• Events. Listen for route events on app.events.
    • Query. Query Prismic's API via app.query.
    • Linkresolver. Resolve links to other documents, mailto and external sites via app.linkresolver.
    • Bookmarks. Get access to bookmarked content via app.bookmarks.
    • Templates. Pass content to the template renderer via app.templates.
    • Utils. Get access to utility methods, like iterators for Prismic groups, via app.utils.

    Routing

    As you can see of the setup example above, you will get access to the app instance on the ready event. The app contains a property for events, which you can use to listen to all events. As of version 0.0.2, the only events dispatched on the events object are route events.

    Say you passed a route config like in the setup example.

    {
        "routes": {
            "home":         "/",
            "drawings":     "/drawings",
            "drawing":      "/drawing/:slug/:id",
            "about":        "/about",
            "contact":      "/contact"
        }
    }
    

    With this setup you will have to listen for 'home', 'drawings', 'drawing', 'about' and 'contact' events, like this:

    website.on('ready', function(app) {
        app.events.on('home', function(req, res, next) {
            ...
       });
    });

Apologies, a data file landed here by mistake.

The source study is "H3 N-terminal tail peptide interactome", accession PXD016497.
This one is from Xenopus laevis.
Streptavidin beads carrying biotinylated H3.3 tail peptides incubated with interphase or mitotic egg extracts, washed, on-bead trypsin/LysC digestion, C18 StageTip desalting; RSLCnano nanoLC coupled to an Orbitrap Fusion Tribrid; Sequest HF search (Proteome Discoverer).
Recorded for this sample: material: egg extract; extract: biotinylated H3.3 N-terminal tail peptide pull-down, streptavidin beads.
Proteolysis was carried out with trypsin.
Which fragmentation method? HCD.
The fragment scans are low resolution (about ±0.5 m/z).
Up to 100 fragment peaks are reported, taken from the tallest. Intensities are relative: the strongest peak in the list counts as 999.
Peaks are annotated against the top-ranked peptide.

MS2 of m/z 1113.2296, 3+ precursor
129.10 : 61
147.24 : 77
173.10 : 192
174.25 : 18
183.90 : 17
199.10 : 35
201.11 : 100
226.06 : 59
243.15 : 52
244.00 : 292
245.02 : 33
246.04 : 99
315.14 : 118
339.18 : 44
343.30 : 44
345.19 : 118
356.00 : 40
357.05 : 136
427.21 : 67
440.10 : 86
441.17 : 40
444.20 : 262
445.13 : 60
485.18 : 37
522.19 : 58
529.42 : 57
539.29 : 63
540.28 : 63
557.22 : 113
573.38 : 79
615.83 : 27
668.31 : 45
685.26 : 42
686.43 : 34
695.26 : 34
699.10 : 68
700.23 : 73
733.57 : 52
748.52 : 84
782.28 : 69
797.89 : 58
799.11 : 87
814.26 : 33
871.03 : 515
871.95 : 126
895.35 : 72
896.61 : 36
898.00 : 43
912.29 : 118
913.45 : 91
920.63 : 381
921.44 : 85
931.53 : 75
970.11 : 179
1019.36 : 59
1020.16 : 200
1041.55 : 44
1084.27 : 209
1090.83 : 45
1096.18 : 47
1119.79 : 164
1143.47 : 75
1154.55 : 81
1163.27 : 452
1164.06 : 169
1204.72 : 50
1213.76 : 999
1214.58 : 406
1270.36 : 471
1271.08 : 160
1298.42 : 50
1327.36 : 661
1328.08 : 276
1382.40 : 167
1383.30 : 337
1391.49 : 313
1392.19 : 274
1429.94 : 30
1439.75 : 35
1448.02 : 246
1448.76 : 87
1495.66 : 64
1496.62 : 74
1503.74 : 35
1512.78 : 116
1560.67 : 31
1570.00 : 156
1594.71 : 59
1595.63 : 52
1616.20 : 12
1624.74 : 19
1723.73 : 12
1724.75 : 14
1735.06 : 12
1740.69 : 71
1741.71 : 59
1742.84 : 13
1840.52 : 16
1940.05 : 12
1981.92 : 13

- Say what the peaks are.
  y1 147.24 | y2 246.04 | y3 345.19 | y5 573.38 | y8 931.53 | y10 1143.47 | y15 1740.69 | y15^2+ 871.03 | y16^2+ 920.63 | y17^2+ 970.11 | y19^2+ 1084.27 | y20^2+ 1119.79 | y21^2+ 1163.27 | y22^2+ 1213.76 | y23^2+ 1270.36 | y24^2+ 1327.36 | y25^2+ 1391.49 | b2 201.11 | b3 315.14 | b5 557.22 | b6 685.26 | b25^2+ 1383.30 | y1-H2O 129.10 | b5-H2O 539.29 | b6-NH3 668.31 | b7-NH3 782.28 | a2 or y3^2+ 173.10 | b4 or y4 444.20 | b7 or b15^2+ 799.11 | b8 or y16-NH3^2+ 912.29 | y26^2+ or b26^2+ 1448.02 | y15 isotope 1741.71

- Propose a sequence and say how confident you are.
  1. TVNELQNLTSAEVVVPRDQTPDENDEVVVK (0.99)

Whenever a request is successfully parsed and validated, prismic-website will dispatch an event. At the point of event handling, you have access to the request and results object, just like in any other Express app.

    Working with content

    As shown in the introduction, you can use the query object to query Prismic for content. The query object is accessible via the instance variable. In a route handler, you can get content like this:

    app.events.on('drawings', function(req, res, next) {
    
        app.query(res.locals.ctx, { type: 'drawings' })
            .then(function(drawings) {
    
                res.content.drawings = [];
    
                drawings.results.forEach(function(drawing) {
                    res.content.drawings.push({
                        name: drawing.getText('drawing.name')
                    });
                });
    
            });
    });
    

    Each query returns a promise using the promise module.

    When you have the content, you can work with the content by using the Prismic javascript kit documented at Prismic's documentation. In this example we're getting a text node with the name 'drawing.name'.

    Notice that we are adding content to res.content. Prismic-website adds a page object to all res.content that looks like this:

    page: {
        name: 'pagename',
        url:  config.url('base') + config.routes[page_name]
    }
    

    With this you can easily get access to the page's name and url in the template. Useful for toggling content based on what page you're looking at.

    In this case, the page url will be http://www.mydomain.com/drawings. config.url('base') is the base property of the url object in config.json that we passed to prismic-website in the setup.

    Page_name is used to get the route for the current page. This won't be a problem for routes like '/home' but for routes like '/drawing/:slug/:id', the url will be 'http://www.mydomain.com/drawing/:slug/:id', which obviously won't work.